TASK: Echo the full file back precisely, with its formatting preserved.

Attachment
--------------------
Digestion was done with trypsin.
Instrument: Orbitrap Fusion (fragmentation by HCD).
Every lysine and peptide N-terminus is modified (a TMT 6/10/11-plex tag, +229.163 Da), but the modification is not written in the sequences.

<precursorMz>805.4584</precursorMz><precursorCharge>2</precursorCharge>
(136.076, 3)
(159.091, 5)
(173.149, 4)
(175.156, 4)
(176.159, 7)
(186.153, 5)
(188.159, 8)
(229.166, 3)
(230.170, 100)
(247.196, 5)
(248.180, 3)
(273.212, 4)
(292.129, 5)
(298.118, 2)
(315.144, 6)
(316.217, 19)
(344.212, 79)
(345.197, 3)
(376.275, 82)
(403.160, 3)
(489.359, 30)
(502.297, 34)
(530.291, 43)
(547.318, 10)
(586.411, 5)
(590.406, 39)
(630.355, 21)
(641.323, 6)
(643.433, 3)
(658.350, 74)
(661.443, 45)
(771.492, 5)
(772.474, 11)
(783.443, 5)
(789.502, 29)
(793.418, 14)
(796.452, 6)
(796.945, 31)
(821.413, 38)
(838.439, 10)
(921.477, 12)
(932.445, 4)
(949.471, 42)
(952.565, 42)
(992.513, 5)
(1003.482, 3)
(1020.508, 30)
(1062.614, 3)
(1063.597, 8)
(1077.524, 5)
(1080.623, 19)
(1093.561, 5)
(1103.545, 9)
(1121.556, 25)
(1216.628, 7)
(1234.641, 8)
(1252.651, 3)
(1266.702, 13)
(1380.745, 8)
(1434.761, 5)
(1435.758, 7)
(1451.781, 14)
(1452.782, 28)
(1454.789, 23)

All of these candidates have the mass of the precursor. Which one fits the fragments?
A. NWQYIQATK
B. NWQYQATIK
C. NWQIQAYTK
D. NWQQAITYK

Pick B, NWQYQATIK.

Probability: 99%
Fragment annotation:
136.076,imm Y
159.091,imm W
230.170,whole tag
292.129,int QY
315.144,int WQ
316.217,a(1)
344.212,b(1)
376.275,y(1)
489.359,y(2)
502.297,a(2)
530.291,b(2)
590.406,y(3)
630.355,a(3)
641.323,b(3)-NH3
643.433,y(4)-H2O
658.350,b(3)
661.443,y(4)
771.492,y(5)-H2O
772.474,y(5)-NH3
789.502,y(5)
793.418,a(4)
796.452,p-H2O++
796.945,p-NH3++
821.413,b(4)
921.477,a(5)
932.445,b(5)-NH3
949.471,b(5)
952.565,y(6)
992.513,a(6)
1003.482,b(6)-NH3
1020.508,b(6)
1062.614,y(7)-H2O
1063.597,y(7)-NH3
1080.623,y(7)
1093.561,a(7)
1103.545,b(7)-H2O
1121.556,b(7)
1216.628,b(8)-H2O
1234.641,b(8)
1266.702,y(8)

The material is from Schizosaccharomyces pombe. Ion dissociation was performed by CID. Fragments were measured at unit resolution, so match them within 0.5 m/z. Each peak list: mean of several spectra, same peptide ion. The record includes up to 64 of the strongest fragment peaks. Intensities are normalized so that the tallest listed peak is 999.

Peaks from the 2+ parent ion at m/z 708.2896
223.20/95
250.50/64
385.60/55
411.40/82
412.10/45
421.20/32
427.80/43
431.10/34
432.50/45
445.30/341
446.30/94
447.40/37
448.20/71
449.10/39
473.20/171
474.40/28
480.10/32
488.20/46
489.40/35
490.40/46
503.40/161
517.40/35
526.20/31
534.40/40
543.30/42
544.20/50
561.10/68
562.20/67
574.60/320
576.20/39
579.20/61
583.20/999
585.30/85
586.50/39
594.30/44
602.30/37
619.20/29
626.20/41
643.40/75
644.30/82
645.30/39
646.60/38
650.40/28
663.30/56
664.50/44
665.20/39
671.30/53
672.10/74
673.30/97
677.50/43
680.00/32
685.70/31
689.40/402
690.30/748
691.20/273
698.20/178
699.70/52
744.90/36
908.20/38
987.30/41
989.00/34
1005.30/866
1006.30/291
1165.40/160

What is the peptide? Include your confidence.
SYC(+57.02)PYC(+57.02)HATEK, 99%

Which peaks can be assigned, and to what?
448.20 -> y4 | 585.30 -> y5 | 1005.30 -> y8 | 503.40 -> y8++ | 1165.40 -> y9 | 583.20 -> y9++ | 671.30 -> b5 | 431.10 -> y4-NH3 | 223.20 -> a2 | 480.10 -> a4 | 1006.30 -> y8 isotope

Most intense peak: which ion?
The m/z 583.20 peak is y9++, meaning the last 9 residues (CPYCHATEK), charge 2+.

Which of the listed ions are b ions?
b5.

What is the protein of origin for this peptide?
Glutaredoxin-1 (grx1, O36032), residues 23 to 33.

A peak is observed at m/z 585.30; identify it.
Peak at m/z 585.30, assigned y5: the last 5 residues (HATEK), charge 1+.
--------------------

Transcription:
Digestion was done with trypsin.
Instrument: Orbitrap Fusion (fragmentation by HCD).
Every lysine and peptide N-terminus is modified (a TMT 6/10/11-plex tag, +229.163 Da), but the modification is not written in the sequences.

<precursorMz>805.4584</precursorMz><precursorCharge>2</precursorCharge>
(136.076, 3)
(159.091, 5)
(173.149, 4)
(175.156, 4)
(176.159, 7)
(186.153, 5)
(188.159, 8)
(229.166, 3)
(230.170, 100)
(247.196, 5)
(248.180, 3)
(273.212, 4)
(292.129, 5)
(298.118, 2)
(315.144, 6)
(316.217, 19)
(344.212, 79)
(345.197, 3)
(376.275, 82)
(403.160, 3)
(489.359, 30)
(502.297, 34)
(530.291, 43)
(547.318, 10)
(586.411, 5)
(590.406, 39)
(630.355, 21)
(641.323, 6)
(643.433, 3)
(658.350, 74)
(661.443, 45)
(771.492, 5)
(772.474, 11)
(783.443, 5)
(789.502, 29)
(793.418, 14)
(796.452, 6)
(796.945, 31)
(821.413, 38)
(838.439, 10)
(921.477, 12)
(932.445, 4)
(949.471, 42)
(952.565, 42)
(992.513, 5)
(1003.482, 3)
(1020.508, 30)
(1062.614, 3)
(1063.597, 8)
(1077.524, 5)
(1080.623, 19)
(1093.561, 5)
(1103.545, 9)
(1121.556, 25)
(1216.628, 7)
(1234.641, 8)
(1252.651, 3)
(1266.702, 13)
(1380.745, 8)
(1434.761, 5)
(1435.758, 7)
(1451.781, 14)
(1452.782, 28)
(1454.789, 23)

All of these candidates have the mass of the precursor. Which one fits the fragments?
A. NWQYIQATK
B. NWQYQATIK
C. NWQIQAYTK
D. NWQQAITYK

Pick B, NWQYQATIK.

Probability: 99%
Fragment annotation:
136.076,imm Y
159.091,imm W
230.170,whole tag
292.129,int QY
315.144,int WQ
316.217,a(1)
344.212,b(1)
376.275,y(1)
489.359,y(2)
502.297,a(2)
530.291,b(2)
590.406,y(3)
630.355,a(3)
641.323,b(3)-NH3
643.433,y(4)-H2O
658.350,b(3)
661.443,y(4)
771.492,y(5)-H2O
772.474,y(5)-NH3
789.502,y(5)
793.418,a(4)
796.452,p-H2O++
796.945,p-NH3++
821.413,b(4)
921.477,a(5)
932.445,b(5)-NH3
949.471,b(5)
952.565,y(6)
992.513,a(6)
1003.482,b(6)-NH3
1020.508,b(6)
1062.614,y(7)-H2O
1063.597,y(7)-NH3
1080.623,y(7)
1093.561,a(7)
1103.545,b(7)-H2O
1121.556,b(7)
1216.628,b(8)-H2O
1234.641,b(8)
1266.702,y(8)

The material is from Schizosaccharomyces pombe. Ion dissociation was performed by CID. Fragments were measured at unit resolution, so match them within 0.5 m/z. Each peak list: mean of several spectra, same peptide ion. The record includes up to 64 of the strongest fragment peaks. Intensities are normalized so that the tallest listed peak is 999.

Peaks from the 2+ parent ion at m/z 708.2896
223.20/95
250.50/64
385.60/55
411.40/82
412.10/45
421.20/32
427.80/43
431.10/34
432.50/45
445.30/341
446.30/94
447.40/37
448.20/71
449.10/39
473.20/171
474.40/28
480.10/32
488.20/46
489.40/35
490.40/46
503.40/161
517.40/35
526.20/31
534.40/40
543.30/42
544.20/50
561.10/68
562.20/67
574.60/320
576.20/39
579.20/61
583.20/999
585.30/85
586.50/39
594.30/44
602.30/37
619.20/29
626.20/41
643.40/75
644.30/82
645.30/39
646.60/38
650.40/28
663.30/56
664.50/44
665.20/39
671.30/53
672.10/74
673.30/97
677.50/43
680.00/32
685.70/31
689.40/402
690.30/748
691.20/273
698.20/178
699.70/52
744.90/36
908.20/38
987.30/41
989.00/34
1005.30/866
1006.30/291
1165.40/160

What is the peptide? Include your confidence.
SYC(+57.02)PYC(+57.02)HATEK, 99%

Which peaks can be assigned, and to what?
448.20 -> y4 | 585.30 -> y5 | 1005.30 -> y8 | 503.40 -> y8++ | 1165.40 -> y9 | 583.20 -> y9++ | 671.30 -> b5 | 431.10 -> y4-NH3 | 223.20 -> a2 | 480.10 -> a4 | 1006.30 -> y8 isotope

Most intense peak: which ion?
The m/z 583.20 peak is y9++, meaning the last 9 residues (CPYCHATEK), charge 2+.

Which of the listed ions are b ions?
b5.

What is the protein of origin for this peptide?
Glutaredoxin-1 (grx1, O36032), residues 23 to 33.

A peak is observed at m/z 585.30; identify it.
Peak at m/z 585.30, assigned y5: the last 5 residues (HATEK), charge 1+.